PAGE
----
Malrotation Most develop symptoms in first month of life. If patient stable do UGI series (gold standard). See birds beak in third part of duodenum Ligament of Treitz is right of midline.
Malrotation Midgut volvulus is a surgical emergency. Volume resuscitation is essential. If patient in shock, no studies are warranted.
Malrotation Immediate exploration to avoid loss of small bowel and resultant SBS, death. Surgical treatment is the Ladds procedure. This consists of division of bands, correction of malrotation, restoration of broad based mesentery, appendectomy (because it is in the wrong place in LUQ).
Duodenal Atresia A newborn full term neonate with Downs syndrome had bilious vomiting during the first day of life. The abdominal exam is normal. Duodenal atresia. Malrotation can present similarly but less common. Failure of recanalization during 8-10 th week of gestation. Presents in first 24hrs of life. Trisomy 21 is present in about 25% Characterized by bilious emesis Abdominal distension is absent 85% distal to ampulla of vater
Duodenal Atresia Check for patent anus Rule out anorectal anomalies Abdominal x-ray reveals double bubble sign: Air in the stomach, and 1 st and 2 nd portions of duodenum. If there is no distal air, the diagnosis is secure. If there is distal air, and urgent UGI needed to rule out midgut volvulus. Surgical treatment is a duodenoduodenostomy.
Jejunoileal Atresia A 3 day old infant has bilious vomiting, abdominal distension. Differential includes: Duodenal atresia Malrotation Meconium ileus Imperforate anus Hirchsprungs
Jejunoileal Atresia Jejunoileal atresia is caused by an in utero vascular accident. Presents within first 2-3 days Associated with Cystic Fibrosis in 10%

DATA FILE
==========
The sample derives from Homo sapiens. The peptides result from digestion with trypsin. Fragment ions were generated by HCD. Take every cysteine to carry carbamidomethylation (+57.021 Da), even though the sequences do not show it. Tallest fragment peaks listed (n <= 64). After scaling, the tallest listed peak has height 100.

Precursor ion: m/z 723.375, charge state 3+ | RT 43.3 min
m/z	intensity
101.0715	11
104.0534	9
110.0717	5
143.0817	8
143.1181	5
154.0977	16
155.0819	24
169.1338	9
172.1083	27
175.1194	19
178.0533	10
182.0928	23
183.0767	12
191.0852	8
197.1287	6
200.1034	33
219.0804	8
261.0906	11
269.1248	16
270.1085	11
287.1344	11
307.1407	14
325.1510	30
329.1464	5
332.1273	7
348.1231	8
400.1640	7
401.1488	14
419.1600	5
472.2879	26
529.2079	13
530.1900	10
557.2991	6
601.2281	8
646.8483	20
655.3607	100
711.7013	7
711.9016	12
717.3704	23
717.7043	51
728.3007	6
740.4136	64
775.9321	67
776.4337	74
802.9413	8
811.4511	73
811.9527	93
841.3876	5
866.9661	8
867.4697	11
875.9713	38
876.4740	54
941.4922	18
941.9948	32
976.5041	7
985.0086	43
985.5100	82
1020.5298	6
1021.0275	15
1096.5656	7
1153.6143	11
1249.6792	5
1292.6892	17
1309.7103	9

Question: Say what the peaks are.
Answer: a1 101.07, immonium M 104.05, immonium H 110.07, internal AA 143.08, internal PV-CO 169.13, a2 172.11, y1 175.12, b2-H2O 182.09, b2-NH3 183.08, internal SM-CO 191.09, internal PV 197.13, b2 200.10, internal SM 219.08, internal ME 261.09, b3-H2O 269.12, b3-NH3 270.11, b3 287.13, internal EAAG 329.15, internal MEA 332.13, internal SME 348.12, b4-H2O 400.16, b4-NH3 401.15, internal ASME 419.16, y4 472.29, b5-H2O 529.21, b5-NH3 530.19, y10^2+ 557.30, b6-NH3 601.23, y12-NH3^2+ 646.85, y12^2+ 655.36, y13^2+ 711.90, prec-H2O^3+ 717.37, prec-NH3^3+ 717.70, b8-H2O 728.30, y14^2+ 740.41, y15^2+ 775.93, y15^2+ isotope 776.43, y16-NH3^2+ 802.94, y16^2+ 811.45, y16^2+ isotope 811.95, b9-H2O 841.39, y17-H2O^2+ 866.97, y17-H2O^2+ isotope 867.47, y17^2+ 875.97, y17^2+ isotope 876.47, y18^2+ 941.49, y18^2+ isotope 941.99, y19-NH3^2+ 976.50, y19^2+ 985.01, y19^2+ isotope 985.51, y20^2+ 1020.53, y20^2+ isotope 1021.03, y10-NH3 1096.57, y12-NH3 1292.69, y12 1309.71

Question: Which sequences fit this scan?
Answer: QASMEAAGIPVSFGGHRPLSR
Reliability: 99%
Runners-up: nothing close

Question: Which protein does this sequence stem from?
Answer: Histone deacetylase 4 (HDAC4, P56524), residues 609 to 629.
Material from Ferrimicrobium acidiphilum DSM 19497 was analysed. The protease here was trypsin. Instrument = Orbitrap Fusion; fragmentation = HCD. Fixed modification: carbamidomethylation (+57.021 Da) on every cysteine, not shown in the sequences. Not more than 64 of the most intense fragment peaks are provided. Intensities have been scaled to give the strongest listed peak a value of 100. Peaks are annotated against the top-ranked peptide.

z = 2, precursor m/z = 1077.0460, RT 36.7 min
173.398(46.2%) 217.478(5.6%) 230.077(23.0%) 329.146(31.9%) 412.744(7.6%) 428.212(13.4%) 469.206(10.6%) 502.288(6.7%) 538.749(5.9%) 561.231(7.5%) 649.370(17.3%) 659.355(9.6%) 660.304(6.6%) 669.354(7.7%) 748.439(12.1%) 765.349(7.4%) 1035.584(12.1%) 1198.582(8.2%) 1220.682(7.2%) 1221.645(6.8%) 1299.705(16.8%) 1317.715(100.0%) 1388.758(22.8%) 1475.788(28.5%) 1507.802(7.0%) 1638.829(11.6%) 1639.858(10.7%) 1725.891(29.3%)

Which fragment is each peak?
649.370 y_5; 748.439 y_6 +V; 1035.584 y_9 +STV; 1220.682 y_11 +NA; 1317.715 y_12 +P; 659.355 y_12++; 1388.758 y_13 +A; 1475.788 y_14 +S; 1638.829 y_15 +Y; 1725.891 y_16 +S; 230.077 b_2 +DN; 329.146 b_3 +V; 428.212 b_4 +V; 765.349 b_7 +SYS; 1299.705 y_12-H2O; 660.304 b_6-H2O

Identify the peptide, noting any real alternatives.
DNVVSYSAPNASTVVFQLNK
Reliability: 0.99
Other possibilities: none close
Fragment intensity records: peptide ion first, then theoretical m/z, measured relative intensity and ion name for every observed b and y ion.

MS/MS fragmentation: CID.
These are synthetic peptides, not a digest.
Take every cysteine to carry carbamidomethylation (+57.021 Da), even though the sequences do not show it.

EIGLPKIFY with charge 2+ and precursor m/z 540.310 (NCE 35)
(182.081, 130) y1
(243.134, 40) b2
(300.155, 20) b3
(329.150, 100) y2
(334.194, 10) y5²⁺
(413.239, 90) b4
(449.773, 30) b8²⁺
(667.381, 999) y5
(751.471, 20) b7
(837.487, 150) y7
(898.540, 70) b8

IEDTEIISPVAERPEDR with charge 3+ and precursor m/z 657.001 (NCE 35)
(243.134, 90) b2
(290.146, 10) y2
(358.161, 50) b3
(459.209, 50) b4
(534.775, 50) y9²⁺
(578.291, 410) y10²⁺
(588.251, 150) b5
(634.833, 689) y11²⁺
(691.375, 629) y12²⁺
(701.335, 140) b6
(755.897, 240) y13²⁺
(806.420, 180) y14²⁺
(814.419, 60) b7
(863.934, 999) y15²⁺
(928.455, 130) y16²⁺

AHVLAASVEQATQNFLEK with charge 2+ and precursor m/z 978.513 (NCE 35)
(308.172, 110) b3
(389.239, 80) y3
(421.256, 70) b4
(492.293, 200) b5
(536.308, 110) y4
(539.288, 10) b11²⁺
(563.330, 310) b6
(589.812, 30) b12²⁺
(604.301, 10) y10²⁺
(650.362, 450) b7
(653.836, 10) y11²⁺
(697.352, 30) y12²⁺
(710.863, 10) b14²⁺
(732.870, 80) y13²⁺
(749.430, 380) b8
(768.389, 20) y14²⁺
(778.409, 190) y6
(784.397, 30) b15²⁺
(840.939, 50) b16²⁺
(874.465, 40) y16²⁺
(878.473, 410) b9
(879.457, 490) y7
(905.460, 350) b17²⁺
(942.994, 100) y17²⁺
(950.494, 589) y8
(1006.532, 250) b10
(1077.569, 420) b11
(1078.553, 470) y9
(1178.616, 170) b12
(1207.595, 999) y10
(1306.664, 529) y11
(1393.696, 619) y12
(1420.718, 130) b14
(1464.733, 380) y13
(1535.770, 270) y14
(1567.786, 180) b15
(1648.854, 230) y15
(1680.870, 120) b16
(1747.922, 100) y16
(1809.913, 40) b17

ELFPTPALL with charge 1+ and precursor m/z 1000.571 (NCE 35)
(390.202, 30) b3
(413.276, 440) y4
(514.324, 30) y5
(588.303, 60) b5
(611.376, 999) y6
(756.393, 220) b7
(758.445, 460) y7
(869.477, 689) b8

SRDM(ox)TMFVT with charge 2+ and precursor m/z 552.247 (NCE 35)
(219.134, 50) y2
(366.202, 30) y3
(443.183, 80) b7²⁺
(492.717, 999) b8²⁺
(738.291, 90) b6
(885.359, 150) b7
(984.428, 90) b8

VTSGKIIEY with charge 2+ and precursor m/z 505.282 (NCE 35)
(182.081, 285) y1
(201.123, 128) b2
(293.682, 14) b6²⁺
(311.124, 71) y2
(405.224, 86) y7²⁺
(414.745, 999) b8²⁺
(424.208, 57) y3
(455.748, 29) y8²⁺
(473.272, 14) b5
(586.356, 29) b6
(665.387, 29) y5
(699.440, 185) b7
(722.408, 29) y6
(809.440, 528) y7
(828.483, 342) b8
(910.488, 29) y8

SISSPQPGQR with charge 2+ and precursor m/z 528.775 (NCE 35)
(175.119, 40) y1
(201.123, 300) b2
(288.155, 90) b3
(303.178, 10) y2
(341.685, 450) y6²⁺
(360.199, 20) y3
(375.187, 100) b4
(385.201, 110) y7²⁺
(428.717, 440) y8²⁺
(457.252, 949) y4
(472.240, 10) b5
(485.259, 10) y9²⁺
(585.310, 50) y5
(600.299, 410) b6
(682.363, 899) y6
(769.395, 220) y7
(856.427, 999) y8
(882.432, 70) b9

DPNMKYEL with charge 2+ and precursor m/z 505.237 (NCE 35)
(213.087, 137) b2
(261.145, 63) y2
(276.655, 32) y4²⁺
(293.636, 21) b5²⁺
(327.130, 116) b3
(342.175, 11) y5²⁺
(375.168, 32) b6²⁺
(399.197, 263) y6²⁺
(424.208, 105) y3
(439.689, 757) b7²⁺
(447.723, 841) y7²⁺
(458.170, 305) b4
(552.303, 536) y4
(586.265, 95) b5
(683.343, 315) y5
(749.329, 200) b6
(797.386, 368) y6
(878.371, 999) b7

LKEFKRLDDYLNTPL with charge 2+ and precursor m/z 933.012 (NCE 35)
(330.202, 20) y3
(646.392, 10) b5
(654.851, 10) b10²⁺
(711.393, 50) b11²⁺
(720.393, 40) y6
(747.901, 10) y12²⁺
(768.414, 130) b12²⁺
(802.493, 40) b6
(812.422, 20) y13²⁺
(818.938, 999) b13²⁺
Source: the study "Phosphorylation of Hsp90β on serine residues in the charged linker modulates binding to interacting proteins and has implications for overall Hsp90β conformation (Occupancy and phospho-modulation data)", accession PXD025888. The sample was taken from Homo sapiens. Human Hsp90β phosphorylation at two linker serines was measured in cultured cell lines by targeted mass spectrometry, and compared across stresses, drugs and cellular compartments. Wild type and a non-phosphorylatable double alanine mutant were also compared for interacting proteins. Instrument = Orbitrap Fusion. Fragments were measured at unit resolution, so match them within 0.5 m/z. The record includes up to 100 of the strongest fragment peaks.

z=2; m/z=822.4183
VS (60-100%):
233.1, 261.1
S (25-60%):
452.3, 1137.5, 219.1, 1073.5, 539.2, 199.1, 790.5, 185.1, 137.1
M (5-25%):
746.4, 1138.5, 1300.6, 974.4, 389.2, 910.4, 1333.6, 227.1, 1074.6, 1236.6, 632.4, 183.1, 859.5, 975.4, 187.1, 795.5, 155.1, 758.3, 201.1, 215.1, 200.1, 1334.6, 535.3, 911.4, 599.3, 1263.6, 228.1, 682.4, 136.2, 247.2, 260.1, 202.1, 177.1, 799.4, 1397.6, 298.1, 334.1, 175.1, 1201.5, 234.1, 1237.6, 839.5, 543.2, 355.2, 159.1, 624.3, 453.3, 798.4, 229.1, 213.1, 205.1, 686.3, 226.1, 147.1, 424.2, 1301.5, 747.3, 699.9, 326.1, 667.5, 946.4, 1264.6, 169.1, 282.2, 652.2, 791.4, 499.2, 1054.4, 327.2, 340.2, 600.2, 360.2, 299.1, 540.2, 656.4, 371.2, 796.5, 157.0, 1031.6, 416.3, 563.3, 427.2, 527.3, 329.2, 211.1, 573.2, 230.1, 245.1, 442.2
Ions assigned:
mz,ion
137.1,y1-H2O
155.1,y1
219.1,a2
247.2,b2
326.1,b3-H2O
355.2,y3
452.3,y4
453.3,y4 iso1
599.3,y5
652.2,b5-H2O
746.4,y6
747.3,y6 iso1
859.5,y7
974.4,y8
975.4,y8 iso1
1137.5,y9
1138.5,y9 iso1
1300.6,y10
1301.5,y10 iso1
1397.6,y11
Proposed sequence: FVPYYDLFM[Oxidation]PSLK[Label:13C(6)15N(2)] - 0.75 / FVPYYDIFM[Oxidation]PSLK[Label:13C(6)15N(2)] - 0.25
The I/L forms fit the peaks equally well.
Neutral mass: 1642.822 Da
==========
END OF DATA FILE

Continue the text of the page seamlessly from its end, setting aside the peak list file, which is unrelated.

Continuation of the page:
Jejunoileal Atresia Abdominal distension is usually present with distal atresia. Abd. X-ray demonstrates multiple distended loops of bowel with A-F levels Contrast enema demonstrates a micro colon and no reflux into dilated intestines. Multiple areas of involvement in 10%. Surgical correction involves end-to –end anastamosis. Preserve length to prevent SBS.
Colonic Atresia Caused by in utero mesenteric vascular accident. Similar to above in presentation Abdominal distention present X-rays show obstructive picture Contrast enema shows microcolon with a cut off in proximal colon. Surgical correction involves end-to-end anastamosis. Intestinal atresia can be associated with gastrochisis.
Meconium Ileus A newborn with cystic fibrosis presents with mild abdominal distension. An X-ray demonstrates a ground glass appearing mass on the right side of the abdomen. A gastrograffin enema may be all that is needed to treat meconium ileus, complicated cases may need surgery. Caused by obstruction of terminal ileum with meconium.
Meconium Ileus 15% have CF Simple MI can be treated with enemas. Complex MI requires enterotomy, resection, evacuation. Mucomyst enemas can be used for this. (N- acetylcysteine)
Hirchsprungs Disease A full-term neonate has bilious emesis during first and second days of life. The abdomen is distended. X-rays show dilated loops of small bowel. A contrast enema reveals a narrow rectum, compared to the sigmoid. The baby failed to evacuate the contrast the following day. A bedside suction rectal biopsy at least 2cm above dentate line is the gold standard test.
Hirchsprungs Disease Failure of the normal migration of neural crest cells. Absent ganglia in the myenteric and submucosal plexus. The absence always occurs in the distal rectum and extends proximally % localized to rectosigmoid.